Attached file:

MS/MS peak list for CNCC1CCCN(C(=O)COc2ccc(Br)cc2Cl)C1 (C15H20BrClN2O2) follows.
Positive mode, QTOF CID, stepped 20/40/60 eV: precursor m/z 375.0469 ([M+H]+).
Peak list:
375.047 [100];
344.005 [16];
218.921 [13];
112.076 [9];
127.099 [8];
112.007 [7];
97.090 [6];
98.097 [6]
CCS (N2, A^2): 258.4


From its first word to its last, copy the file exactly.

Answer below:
MS/MS peak list for CNCC1CCCN(C(=O)COc2ccc(Br)cc2Cl)C1 (C15H20BrClN2O2) follows.
Positive mode, QTOF CID, stepped 20/40/60 eV: precursor m/z 375.0469 ([M+H]+).
Peak list:
375.047 [100];
344.005 [16];
218.921 [13];
112.076 [9];
127.099 [8];
112.007 [7];
97.090 [6];
98.097 [6]
CCS (N2, A^2): 258.4